Famous Victories: To the Court
SQM Staging: Video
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|Entrances and Exits|
Did you notice?
We decided the prince should exit with his companions when he says: “Let’s all stand aside.” This was not absolutely necessary since given the principle of simultaneous staging it would have been perfectly acceptable to an Elizabethan audience to have two sets of characters on stage at the same time acting as if they are in different locations. But it made more sense of Oxford’s subsequent entrance which is clearly marked in the text and for which we are intended to imagine that he is coming from the prince to the king. When Oxford “goeth” to the prince he finds him at the stage left curtain and is able to turn back his companions as if preventing them from entering the chamber of the king. The curtained entrances from the tiring house to the stage are thus imagined as doorways into and within the palace.
Our prince made sense of the stage direction “Enter the prince with a dagger in his hand” by stepping off stage to shout after his companions, and then re-entering with dagger drawn. This solution allowed us to satisfy the majority of the directions recorded in the text. Of course, we were only able to do this by adding exits that were not indicated by the text. Our interpretation is not definitive and there are many other ways the scene might have been performed. The SQM performance is not a recreation of how the Queen’s Men performed the scene but it is a solution that satisfies the majority of the stage directions in the surviving text. We have seen that the historical authority of the text is even in question as some of the stage directions may have been added by the editors of the printed edition but by applying ourselves assiduously to the text as it stands we were able to come up with a creative solution that points to a possible way in which the Queen’s Men performed this section of the play.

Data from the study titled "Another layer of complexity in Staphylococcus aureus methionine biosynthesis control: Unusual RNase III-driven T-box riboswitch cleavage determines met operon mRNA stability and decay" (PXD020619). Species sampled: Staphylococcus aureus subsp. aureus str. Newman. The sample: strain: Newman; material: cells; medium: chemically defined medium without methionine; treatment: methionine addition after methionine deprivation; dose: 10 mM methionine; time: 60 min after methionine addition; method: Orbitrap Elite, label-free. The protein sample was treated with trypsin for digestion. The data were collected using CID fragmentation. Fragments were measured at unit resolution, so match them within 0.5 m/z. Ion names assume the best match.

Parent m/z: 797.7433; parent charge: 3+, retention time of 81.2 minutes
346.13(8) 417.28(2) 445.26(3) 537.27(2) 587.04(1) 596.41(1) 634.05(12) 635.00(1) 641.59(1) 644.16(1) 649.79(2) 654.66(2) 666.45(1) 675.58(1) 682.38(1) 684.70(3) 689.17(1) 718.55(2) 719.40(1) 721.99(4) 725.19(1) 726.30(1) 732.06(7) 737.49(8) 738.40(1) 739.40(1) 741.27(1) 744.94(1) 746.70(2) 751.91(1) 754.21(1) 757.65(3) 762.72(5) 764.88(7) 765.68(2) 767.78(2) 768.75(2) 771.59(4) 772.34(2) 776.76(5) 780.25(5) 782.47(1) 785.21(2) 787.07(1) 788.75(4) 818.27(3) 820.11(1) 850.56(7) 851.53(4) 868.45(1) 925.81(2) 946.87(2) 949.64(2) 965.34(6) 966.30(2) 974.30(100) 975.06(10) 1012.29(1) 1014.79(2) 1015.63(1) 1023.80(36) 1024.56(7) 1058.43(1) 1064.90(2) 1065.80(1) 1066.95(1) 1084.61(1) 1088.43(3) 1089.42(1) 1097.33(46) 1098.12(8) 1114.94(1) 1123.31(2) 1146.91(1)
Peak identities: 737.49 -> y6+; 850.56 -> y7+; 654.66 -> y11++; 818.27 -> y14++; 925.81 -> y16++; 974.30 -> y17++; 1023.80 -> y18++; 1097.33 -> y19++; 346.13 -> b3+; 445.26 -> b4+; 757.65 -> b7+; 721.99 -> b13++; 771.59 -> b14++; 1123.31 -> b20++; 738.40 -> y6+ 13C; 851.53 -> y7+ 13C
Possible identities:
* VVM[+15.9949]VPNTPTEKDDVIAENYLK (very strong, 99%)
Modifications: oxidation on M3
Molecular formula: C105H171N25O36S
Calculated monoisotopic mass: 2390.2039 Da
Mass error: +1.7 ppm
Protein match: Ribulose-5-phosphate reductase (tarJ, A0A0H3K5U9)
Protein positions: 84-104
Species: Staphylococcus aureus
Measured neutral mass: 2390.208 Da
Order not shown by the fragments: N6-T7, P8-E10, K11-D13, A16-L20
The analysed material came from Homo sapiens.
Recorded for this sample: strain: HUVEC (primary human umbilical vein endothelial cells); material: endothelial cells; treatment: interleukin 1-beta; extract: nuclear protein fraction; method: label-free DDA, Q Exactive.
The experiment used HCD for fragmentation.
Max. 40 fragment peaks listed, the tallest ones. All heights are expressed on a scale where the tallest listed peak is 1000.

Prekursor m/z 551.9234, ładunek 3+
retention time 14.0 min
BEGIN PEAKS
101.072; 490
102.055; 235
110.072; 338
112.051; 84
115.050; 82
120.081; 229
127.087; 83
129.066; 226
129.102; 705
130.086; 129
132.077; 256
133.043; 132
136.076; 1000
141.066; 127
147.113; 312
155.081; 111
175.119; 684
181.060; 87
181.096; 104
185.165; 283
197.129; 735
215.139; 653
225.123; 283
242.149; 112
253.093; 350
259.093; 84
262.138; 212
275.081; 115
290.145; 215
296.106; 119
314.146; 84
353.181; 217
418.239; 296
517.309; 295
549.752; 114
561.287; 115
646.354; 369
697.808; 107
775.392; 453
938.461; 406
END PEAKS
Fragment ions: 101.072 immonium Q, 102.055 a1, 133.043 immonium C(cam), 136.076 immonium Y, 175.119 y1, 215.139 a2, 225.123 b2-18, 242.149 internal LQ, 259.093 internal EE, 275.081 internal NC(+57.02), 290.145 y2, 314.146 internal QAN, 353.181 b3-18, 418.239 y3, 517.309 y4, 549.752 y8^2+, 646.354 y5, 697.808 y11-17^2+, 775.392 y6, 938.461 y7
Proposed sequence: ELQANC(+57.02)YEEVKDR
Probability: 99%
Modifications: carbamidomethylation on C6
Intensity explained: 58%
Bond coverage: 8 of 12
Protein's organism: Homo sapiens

In doing so, the company also discovered ways in which the tiring house, as well as the bare stage, could be re-imagined by actors and audience to represent different locations. The way in which location shifts from outside the court to the king’s chambers is an excellent example of the fluidity of Elizabethan staging. The location imagined by the audience is shifted by references in the text and by the way the actors interact with the stage structure. The actors’ use of the tiring house as the Prince tries to enter with his companions (as seen in the picture to the right) made the setting more concrete in the audience’s active imagination of the action. It activated the space behind the curtains which came to represent the palace as a whole and the stage was defined as the king’s private chambers.